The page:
Sunday, January 6, 2008

Web 2.0 for Dummies – Part 5: Mashups

This post is the 5th post in the "Web 2.0 for dummies" posts, based on my Web 2.0 presentation in a conference. After tasting Web 2.0 (part 2) and understanding what it is (part 4) we will drill down to more specific Web 2.0 principles and implementations.



The origin of Mashups is in Music: Creating a new song by combining songs. In information technology Mashups are applications build by non-IT Professionals by combining together data or applications from different sources, which were not planned for integration together.
The User assembles and links services to create an application
The services could be data services or could include Business Logic functionality
The user publishes the application in the Web so other users may use it or expand it as another Mashup.
Technologies used for building a Mashup based on simple published APIs include HTML, XML, simple Web Services and Representational State Transfer (REST).
By using JavaScript or other scripting languages the API enables connecting applications or services.

The usage of mapping application especially Google Maps as a basic service for a Mashup is very common.
To the mapping service the user adds other information such as: weather forecast, banking services, restaurant, apartments for rent or for sale etc. or locations for hobbies, traveling: flights, cars to rent and landscapes.

The frequency of using a service in a Mashup is depicted in Web 2.0 API Directory
As can be seen in this page Google Maps is the most frequently used.

The architecture of Mashups looks like SOA in a Social Web 2.0 context instead of Organizational context, but are Mashups really the SOA of Web 2.0?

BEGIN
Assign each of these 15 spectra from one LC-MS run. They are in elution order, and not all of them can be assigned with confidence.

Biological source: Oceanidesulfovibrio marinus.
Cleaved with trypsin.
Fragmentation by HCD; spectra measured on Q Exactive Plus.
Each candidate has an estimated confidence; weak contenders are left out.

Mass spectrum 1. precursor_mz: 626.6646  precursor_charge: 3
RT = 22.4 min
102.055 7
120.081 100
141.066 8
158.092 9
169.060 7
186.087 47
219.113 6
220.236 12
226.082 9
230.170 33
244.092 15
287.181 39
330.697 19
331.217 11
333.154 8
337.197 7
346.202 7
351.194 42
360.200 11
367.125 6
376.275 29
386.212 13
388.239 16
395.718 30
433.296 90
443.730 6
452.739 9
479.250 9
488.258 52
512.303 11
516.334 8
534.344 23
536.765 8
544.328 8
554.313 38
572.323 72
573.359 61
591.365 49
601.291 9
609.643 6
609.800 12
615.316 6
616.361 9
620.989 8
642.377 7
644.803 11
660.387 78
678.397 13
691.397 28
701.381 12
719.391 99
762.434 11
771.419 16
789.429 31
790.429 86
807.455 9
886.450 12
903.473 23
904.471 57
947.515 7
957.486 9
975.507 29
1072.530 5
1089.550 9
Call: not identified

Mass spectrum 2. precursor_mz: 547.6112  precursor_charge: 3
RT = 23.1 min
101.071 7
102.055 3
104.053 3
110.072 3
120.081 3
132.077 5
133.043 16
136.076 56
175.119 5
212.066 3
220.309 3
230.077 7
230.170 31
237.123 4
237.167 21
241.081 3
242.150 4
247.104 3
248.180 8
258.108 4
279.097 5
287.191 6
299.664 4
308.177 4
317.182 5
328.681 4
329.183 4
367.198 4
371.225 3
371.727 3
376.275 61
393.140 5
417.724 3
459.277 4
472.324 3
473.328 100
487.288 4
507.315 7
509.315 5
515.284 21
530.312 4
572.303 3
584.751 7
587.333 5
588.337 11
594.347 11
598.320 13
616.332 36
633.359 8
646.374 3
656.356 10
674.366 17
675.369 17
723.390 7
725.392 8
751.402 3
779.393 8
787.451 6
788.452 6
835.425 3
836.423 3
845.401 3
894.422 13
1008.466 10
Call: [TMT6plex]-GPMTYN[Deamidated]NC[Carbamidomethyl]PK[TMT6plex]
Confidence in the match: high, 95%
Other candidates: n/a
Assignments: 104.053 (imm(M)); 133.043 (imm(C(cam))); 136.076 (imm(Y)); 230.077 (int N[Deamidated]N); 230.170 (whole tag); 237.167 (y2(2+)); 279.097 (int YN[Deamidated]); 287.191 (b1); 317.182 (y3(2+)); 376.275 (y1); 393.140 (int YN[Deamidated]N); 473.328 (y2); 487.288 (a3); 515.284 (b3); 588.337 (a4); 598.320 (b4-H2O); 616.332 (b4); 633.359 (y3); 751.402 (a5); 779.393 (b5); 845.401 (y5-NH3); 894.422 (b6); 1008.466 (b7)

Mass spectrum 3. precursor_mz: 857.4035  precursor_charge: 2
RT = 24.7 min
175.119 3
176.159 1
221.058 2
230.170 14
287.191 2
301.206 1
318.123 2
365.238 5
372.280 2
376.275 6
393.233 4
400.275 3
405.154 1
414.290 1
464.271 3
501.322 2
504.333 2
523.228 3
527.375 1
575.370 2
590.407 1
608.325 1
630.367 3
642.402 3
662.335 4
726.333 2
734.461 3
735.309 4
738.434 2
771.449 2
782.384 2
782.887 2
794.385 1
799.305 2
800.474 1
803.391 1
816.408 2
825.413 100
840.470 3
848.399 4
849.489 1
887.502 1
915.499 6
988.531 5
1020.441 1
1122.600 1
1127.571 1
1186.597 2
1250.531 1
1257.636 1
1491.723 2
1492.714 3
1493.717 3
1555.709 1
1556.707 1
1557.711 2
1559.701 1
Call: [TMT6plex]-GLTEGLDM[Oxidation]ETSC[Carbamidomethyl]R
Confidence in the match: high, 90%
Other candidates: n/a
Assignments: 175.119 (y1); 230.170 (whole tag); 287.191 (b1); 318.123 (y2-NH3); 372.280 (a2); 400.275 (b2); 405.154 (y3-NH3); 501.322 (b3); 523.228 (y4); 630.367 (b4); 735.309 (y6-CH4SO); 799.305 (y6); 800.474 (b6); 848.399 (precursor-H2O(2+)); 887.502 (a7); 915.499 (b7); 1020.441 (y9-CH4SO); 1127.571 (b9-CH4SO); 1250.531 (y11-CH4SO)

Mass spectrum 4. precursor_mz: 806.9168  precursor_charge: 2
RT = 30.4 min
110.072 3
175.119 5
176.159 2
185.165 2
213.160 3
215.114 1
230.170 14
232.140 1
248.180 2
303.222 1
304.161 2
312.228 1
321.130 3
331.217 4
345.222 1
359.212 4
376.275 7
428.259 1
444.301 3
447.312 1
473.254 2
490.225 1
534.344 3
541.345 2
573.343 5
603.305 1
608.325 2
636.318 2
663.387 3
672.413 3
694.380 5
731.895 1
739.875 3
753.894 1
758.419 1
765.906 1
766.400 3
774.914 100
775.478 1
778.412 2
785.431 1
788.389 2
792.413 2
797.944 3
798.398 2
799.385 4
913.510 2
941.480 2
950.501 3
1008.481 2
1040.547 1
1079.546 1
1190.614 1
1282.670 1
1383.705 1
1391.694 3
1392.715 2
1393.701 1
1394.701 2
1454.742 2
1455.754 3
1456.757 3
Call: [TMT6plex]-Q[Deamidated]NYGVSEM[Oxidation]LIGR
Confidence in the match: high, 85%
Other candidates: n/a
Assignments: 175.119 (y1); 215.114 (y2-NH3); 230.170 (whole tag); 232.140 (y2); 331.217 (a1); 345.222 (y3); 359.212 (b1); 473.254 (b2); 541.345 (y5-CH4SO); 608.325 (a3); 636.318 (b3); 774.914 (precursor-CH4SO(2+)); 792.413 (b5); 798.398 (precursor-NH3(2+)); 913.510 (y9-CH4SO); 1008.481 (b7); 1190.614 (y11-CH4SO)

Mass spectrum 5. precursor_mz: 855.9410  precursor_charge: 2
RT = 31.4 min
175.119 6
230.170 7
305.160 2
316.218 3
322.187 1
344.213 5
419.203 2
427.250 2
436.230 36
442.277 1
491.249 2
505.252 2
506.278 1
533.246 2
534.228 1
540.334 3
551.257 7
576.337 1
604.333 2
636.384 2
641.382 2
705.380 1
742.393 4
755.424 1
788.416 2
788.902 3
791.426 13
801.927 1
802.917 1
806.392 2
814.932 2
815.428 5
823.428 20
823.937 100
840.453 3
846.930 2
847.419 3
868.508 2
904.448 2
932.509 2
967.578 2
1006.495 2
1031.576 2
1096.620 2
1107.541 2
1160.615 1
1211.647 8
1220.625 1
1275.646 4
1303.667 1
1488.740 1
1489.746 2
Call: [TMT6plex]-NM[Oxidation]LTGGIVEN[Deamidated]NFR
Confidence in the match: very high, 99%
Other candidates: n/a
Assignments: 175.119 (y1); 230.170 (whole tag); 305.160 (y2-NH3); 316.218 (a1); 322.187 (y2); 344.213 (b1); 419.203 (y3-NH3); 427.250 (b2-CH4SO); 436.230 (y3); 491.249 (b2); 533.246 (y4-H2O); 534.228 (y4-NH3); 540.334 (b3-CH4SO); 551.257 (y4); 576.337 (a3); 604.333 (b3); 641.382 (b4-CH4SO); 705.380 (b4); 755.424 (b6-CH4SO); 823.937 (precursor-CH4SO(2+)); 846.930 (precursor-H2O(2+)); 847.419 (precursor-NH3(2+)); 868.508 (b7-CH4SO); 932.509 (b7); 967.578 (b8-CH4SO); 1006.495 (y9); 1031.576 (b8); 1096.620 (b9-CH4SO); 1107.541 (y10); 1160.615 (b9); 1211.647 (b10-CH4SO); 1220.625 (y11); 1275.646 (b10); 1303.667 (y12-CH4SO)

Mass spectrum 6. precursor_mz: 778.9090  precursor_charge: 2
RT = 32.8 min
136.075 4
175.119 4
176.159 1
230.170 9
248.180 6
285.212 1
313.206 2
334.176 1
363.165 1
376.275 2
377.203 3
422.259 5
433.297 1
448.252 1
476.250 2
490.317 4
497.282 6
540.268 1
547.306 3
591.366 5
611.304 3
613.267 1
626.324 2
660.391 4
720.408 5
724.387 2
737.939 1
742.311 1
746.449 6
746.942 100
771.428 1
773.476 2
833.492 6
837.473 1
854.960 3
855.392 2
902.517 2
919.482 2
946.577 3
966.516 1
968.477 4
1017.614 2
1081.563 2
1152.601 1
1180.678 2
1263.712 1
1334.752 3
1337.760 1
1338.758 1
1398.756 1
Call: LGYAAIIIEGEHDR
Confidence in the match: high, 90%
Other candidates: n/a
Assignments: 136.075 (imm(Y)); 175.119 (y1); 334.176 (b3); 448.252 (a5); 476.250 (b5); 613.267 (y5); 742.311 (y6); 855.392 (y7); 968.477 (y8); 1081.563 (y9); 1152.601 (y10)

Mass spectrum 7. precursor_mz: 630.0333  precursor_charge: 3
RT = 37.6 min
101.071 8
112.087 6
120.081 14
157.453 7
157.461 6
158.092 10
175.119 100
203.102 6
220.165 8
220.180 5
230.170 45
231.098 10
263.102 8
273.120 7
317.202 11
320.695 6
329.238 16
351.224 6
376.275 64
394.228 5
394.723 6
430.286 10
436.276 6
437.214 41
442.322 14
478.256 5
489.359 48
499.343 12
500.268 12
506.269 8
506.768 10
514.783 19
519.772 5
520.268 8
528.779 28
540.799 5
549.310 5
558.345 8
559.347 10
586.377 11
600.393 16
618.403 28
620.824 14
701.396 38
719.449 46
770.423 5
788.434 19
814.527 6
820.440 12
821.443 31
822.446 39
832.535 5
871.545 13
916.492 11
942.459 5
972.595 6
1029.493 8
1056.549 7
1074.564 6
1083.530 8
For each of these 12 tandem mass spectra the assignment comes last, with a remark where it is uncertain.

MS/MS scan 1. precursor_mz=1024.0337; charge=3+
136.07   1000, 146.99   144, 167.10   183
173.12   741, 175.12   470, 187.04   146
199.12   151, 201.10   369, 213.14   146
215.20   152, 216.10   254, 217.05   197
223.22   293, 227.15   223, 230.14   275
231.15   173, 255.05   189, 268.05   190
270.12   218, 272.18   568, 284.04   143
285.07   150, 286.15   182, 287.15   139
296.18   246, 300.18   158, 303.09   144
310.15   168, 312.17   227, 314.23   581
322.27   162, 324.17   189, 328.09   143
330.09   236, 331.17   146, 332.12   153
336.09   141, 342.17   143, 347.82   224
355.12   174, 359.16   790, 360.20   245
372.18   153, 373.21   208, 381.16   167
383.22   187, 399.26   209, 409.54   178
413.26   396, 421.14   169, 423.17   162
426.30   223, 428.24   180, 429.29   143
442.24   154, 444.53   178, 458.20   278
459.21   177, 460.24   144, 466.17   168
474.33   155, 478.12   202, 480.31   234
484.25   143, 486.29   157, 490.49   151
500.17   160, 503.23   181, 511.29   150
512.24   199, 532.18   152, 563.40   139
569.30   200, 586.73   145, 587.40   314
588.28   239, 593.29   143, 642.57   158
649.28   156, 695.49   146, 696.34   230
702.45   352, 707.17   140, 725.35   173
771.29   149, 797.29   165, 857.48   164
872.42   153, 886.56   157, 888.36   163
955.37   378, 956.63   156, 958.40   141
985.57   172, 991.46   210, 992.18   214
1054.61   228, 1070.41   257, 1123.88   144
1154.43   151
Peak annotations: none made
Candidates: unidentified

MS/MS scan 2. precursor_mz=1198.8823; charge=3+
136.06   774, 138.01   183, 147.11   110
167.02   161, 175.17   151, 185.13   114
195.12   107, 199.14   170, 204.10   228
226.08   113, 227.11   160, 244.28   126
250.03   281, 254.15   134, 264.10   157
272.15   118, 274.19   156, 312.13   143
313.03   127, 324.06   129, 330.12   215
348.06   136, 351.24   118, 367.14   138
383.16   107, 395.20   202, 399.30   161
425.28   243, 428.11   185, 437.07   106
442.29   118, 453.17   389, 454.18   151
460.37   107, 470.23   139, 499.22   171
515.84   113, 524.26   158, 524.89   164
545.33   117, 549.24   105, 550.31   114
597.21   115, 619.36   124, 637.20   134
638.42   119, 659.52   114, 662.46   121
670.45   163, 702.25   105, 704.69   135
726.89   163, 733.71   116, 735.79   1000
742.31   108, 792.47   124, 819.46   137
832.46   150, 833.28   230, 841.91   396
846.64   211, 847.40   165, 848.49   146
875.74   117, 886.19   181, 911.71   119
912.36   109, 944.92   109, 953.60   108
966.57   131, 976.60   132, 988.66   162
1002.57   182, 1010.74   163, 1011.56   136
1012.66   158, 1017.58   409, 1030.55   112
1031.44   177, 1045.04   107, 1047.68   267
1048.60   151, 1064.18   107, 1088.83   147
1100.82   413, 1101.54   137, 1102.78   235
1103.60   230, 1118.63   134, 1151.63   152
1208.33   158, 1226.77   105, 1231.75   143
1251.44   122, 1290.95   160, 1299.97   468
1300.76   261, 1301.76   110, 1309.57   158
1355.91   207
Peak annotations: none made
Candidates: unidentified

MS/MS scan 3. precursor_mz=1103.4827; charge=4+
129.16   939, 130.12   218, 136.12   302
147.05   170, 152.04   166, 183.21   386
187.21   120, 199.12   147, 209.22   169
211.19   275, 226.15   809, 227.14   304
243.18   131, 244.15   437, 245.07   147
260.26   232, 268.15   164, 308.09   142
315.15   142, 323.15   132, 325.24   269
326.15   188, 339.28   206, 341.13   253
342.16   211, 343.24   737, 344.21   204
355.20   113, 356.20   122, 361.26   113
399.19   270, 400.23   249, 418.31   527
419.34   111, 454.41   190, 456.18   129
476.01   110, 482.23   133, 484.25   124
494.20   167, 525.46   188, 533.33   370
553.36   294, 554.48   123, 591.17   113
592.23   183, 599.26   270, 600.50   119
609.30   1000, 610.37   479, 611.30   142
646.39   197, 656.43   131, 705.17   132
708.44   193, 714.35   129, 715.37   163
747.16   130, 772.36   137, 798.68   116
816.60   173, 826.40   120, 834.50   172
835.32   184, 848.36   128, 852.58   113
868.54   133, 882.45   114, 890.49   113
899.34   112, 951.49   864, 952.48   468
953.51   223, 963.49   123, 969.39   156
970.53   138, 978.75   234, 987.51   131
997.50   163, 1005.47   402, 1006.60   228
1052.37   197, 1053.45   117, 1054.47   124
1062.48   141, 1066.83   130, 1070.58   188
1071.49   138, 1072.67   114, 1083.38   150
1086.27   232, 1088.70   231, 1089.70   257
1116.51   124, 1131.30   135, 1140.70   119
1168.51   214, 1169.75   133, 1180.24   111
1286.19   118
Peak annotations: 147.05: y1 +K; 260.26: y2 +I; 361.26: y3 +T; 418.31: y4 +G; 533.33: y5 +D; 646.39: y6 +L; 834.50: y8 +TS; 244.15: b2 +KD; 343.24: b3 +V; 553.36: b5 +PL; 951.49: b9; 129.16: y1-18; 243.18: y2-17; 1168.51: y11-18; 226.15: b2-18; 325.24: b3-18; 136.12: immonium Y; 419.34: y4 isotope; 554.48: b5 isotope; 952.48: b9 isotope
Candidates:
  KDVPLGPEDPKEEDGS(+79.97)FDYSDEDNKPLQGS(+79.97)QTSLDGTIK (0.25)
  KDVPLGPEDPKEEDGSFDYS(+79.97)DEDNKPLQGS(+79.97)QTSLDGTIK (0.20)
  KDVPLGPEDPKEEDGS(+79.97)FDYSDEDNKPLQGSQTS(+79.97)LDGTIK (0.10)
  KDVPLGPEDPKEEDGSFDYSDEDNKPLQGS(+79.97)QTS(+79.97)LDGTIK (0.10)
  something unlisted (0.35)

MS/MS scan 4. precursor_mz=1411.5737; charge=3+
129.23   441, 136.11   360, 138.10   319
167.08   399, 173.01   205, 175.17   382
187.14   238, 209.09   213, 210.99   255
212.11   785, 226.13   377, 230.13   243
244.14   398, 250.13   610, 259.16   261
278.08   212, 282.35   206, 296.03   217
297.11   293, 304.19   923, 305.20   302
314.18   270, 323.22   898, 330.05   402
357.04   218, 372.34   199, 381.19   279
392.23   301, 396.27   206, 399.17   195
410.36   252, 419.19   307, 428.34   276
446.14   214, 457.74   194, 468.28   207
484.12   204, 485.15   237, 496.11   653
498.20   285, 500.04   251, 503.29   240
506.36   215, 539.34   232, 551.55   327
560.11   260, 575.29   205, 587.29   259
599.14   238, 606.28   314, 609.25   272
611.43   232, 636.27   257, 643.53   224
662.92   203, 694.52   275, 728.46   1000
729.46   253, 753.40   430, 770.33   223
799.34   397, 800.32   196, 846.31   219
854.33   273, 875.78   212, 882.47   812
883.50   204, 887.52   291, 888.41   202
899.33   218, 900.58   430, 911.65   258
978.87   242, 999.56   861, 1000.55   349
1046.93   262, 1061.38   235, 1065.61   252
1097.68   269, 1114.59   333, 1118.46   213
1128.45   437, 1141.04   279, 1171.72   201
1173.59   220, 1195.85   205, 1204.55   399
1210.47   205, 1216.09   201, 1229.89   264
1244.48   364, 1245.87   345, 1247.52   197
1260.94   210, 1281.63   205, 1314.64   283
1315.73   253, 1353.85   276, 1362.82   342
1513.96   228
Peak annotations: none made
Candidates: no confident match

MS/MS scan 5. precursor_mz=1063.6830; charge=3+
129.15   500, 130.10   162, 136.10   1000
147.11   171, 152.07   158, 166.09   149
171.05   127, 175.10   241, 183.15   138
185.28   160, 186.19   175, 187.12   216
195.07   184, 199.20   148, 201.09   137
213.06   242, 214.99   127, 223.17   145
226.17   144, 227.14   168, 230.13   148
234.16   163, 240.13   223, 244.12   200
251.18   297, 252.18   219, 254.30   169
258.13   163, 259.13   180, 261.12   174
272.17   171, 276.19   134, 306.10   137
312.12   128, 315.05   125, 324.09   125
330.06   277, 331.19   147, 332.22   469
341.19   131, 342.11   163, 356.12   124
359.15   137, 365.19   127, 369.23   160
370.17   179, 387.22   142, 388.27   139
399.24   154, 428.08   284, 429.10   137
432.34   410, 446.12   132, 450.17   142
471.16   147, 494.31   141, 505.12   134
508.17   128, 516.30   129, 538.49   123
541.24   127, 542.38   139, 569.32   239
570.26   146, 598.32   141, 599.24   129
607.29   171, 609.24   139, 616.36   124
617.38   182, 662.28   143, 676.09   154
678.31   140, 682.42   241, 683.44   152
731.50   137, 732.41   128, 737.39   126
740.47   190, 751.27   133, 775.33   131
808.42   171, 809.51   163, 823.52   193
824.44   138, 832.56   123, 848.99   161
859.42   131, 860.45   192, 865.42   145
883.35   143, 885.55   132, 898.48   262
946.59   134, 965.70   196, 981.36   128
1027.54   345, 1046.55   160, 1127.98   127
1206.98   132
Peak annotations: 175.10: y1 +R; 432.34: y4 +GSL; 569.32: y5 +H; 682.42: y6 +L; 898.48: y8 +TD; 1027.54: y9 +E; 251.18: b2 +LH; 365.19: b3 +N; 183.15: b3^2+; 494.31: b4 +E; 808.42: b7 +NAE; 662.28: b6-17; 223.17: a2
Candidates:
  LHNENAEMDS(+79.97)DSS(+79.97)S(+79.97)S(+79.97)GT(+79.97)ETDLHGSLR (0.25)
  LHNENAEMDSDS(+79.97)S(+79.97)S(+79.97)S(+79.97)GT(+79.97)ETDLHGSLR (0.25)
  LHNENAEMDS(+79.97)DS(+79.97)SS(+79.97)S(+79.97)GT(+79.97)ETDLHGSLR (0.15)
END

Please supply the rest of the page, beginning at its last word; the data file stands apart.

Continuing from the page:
Are Mashups Service Oriented Business Applications (SOBAs)? No
Do SOBAs and Mashups share common attributes? Yes

Drilling down into Mashups and SOBAs characteristics we can find the following common characteristics:
Applications composition by assembling Services
Innovation – By creating a new application of assembled Services
The Innovation in SOA is extended to Processes.
Simple interfaces for enabling integration between Services
This is true for Mashups and in some cases for SOA services, however in many cases SOA interfaces would be more complex and Metadata related.
A Non-IT people are the ultimate application creators
For Mashups this vision is a reality. For SOA Services in most cases still Information Technology experts are assembling Services to applications. However, vendors are developing tools for enabling Non-IT staff applications composition.

The differentiating characteristics are the need for Robustness and management of SOA Services. This includes Configuration Management and Versioning, Quality of Service (QOS), Performance and Security.
Unlike Service builder in an Organization, a Mashup builder is not responsible for the continuous operation of it in case of infrastructure changes, additional features or any change made to one of the services which are part if it. As a matter of fact he is not responsible for anything.

Another difference is that integration between Services is preplanned for New SOA Services (unlike Wrapped Services or Composite Services), while no such planning takes place for Mashups Services.

Note that the following Web 2.0 issues and principles are applicable to Mashups:

  • The Web as a Platform
    The Services and the composition are implemented in the Web platform.
  • Trust
    When using the Mashup, you trust its parts builders and its composer.
    Surely, someone can misuse this trust and insert a biased or unreliable service,
    For example a Car Rental agency can build a Service including only his company service as part of a Traveling Mashup including flights, car rental and other services based on Google Maps.
  • Participation
    Community members are contributing linkage between Services, so they form a unique application. They also contribute by ranking Mashups, by using Mashups, by adding data which supplement the Service (e.g. an expert in Fishing classified and map fishing sites based on Google Maps).
  • LongTail
    Anyone can build a unique application based on Mashups, therefore the mashups could address specific needs, unlike the traditional software model of creating a one size fits all (or few sizes feet all mainstream users).
  • Usage of Mashups is free of charge

    Despite of the limitations cited above, Mashups as an easy to use technology enabling any Web 2.0 community member to create applications is a promise for valuable variety of innovative applications adaptable not only for Mainstream applications for mass usage, but also for idiosyncratic applications of the Long Tail of Web 2.0.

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